Surviving College: Week One

By Campusdiscovery
05/04/2015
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The first week of school, no matter what grade you're in, can definitely be scary. Remember your first day of kindergarten, or that crazy first day of high school? You might have been terrified that no one would like you, or you would get lost looking for your class. You didn’t know the teachers and were probably worried about how much homework you would be assigned. Well, the first week of college isn't necessarily going to be any different.

The first thing to remember is you are not alone. There are thousands of students who are feeling just like you -- they are going through the same emotional roller coaster, trying to ‘fit in’ and navigate a new environment. Regardless of the size of your college, one thing remains the same: taking that first step in getting to know others and getting adjusted to your new college life is the hardest part. Just think of college as the greatest adventure of your life. There are bound to be some bumps in the road, but the ride will provide memories that will last forever. But before you start your college journey, take some advice from students who have actually traveled that road. With a little preparation and insight, your trip can be smooth from the start.

Leave the Lanyard at Home – Don’t announce to everyone that you are a freshman. Lanyards were great for high school, but unless your college requires you to wear an I.D., keep the student card in your wallet. There is no sense in walking around with a neon sign flashing NEW STUDENT!

Parking Sucks – If you are allowed to park on campus (some colleges reserve campus parking for upper-classmen only), remember that multiple passes are often sold for each parking spot that actually exists. This is because most schools don’t expect every student to be on campus at the same time. In reality, parking is usually a nightmare at almost every campus. If at all possible, walk or bike to class or take the bus to avoid the hassle and expense. If you still insist on bringing your own vehicle, anticipate delays and come to campus at least an hour before your class starts to give yourself time to find a space.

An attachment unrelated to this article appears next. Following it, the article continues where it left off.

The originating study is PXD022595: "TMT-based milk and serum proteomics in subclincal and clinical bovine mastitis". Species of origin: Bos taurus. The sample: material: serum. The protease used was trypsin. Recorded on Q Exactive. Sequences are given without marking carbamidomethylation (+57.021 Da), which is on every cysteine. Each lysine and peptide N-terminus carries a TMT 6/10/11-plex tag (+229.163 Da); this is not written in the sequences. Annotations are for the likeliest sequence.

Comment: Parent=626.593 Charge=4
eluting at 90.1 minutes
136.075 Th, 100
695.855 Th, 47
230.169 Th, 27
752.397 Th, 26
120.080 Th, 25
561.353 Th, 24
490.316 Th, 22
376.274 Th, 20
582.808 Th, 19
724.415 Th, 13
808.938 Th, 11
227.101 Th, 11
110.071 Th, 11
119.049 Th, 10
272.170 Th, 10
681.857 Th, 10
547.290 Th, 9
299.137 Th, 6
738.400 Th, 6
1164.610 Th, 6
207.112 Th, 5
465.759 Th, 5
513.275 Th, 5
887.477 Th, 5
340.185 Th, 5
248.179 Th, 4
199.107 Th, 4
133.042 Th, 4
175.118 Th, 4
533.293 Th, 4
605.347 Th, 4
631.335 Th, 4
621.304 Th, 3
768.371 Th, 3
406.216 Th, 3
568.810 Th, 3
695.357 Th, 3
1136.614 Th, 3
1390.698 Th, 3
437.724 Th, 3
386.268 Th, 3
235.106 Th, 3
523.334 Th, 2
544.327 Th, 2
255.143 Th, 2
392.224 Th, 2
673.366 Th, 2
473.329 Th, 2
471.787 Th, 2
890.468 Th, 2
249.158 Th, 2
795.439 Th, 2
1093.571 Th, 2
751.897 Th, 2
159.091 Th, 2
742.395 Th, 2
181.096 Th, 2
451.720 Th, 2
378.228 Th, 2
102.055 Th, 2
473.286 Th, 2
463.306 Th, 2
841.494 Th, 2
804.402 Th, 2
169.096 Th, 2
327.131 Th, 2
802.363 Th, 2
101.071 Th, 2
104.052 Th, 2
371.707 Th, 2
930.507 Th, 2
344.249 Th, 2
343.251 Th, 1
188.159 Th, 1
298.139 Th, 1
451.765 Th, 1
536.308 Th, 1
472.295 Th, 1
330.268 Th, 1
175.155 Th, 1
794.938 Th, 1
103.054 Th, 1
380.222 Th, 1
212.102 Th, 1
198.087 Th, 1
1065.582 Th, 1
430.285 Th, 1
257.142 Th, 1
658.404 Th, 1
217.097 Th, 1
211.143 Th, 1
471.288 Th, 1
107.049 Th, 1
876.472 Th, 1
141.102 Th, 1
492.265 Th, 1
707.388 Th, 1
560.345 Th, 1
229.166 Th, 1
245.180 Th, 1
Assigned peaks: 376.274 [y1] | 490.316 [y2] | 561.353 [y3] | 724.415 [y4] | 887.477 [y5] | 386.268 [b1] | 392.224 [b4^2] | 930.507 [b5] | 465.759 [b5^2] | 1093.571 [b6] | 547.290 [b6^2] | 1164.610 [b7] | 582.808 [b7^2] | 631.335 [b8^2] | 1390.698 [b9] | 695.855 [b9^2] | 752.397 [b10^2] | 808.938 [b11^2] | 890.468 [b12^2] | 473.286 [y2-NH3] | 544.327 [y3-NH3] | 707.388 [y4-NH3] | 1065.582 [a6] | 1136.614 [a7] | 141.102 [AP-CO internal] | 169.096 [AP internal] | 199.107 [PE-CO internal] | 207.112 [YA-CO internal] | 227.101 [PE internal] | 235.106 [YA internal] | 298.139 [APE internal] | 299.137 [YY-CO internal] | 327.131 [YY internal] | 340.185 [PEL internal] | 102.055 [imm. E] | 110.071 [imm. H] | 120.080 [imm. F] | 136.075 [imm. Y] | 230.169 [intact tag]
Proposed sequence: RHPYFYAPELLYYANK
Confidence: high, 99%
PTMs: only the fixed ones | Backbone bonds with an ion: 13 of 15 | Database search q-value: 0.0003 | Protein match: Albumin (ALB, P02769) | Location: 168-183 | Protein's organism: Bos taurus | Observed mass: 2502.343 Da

Morning Classes are NOT for Everyone – Was mom your alarm clock at home? Did you wait until the very last moment to roll out of bed and then run to the bus stop? Don’t enroll in an 8:00 a.m. course if you know you are not a morning person, especially a class that is lecture-heavy. You may find yourself hitting the snooze button, or worse, sleeping through the class. Unless you're an early bird by nature, enroll in classes that begin after 9:00 a.m., allowing more time for sleep. You’re going to need it.

Read the Syllabus – One of the biggest mistakes college freshmen make is not thoroughly reading (and understanding!) the syllabus for each class. You’re not in high school anymore, so don’t expect the professors to hold your hand. Your syllabus will include everything you need to know about the class, including requirements for class participation, attendance, assignments and exams. Read it completely to ensure there are no surprises during the semester. You don’t want to earn straight A’s on your exams and course work only to find out that you’ll be awarded a B because you missed too many classes. It’s not uncommon for professors to set limits on the number of missed days, so know this from the beginning and be sure to adhere to the class requirements as stated in the syllabus.

Have Fun – It’s okay to smile and have some fun. The first week on campus is almost always stressful, but it’s good to take a break from all the chaos. Make time to attend a welcome party, housing mixer or campus event, even if it is only for a half an hour or so. You may find it comforting to hear other students talk about their experiences thus far, and you may even make a new friend or two.

Making that leap from high school to college can be intimidating. It’s okay to be a little nervous during your first week at college, but remember...life can be quite an adventure. Take this opportunity at the beginning of your college career to step outside your comfort zone: try new things, embrace the diversity of the campus and, most of all, enjoy the ride! 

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